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A Jewish professor from the University of Massachusetts questioned the right of the Jewish people to have their own nation in a column he wrote in the New York Times on Saturday.
In the opinion piece, entitled “On Questioning the Jewish State,” professor Joseph Levine determined any Jewish state is unacceptable.
“I conclude, then, that the very idea of a Jewish state is undemocratic, a violation of the self-determination rights of its non-Jewish citizens, and therefore morally problematic,” wrote Levine.
“There is an unavoidable conflict between being a Jewish state and a democratic state,” he added.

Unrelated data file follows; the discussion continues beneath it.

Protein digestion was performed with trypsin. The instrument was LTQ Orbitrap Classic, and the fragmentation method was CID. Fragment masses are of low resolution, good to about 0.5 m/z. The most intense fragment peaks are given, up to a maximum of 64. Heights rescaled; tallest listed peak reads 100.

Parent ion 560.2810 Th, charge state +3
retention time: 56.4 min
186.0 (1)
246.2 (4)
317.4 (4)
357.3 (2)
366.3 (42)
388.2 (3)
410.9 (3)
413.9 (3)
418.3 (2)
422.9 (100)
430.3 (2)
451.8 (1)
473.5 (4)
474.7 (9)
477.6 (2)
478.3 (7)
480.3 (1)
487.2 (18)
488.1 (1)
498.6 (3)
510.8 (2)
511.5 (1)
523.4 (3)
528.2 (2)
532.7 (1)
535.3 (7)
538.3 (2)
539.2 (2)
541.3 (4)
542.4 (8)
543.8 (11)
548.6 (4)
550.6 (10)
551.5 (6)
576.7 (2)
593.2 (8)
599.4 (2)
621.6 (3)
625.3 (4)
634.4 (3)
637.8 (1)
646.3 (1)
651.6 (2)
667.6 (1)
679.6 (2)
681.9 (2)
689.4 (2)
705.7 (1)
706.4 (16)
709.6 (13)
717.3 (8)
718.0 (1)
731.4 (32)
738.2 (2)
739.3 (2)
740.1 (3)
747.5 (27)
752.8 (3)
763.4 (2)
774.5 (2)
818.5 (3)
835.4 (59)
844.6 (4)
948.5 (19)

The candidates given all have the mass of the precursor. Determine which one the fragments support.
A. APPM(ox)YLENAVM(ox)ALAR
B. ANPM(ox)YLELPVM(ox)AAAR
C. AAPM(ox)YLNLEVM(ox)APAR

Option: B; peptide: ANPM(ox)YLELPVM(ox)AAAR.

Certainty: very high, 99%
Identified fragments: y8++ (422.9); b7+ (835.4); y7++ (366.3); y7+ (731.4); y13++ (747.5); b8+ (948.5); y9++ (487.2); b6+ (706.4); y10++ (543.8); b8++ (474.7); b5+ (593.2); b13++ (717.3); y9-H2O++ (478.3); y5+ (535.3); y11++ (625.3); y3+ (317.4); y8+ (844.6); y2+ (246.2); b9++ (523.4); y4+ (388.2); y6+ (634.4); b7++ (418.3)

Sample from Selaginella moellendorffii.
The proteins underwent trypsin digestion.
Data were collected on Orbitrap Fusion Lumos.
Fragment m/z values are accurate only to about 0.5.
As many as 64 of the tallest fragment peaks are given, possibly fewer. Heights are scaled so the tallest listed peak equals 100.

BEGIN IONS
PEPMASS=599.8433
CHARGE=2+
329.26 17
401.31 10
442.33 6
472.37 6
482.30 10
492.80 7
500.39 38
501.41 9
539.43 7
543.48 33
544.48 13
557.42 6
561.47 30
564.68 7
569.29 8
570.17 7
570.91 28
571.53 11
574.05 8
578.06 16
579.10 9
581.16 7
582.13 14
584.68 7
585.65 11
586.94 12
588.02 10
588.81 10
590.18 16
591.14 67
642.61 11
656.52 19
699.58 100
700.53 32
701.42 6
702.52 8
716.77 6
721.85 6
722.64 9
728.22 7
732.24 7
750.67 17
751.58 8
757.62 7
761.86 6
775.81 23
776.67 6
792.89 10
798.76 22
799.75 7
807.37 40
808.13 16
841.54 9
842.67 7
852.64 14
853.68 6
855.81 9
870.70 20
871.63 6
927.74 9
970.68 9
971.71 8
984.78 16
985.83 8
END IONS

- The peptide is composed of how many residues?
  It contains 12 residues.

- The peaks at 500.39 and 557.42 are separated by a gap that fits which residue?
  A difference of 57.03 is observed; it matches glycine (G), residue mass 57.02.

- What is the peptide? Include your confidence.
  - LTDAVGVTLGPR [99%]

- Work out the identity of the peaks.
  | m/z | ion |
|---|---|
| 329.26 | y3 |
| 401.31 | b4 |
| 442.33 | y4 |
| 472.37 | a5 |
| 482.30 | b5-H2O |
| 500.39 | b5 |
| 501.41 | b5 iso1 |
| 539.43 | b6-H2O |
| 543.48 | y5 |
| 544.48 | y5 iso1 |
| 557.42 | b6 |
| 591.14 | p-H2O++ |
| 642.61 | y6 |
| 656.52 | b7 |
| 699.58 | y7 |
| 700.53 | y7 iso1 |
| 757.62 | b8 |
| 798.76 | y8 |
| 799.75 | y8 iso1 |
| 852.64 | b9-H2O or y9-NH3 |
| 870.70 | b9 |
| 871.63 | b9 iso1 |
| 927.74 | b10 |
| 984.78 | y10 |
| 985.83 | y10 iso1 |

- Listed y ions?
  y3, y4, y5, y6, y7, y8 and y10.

In his piece, Levine contends the term “people” can be broken down into two subcategories: ethnic and civic. He argues only a civic people have a right to their own state and a nation run by an ethnic group is undemocratic.
“Any state that ‘belongs’ to one ethnic group within it violates the core democratic principle of equality, and the self-determination rights of the non-members of that group,” he wrote.
“True equality, therefore, is only realizable in a state that is based on civic peoplehood,” he later adds.
Levine is a professor of philosophy at the University of Massachusetts, Amherst, where he teaches and writes on political philosophy.
Follow the author of this article on Twitter: @oliverdarcy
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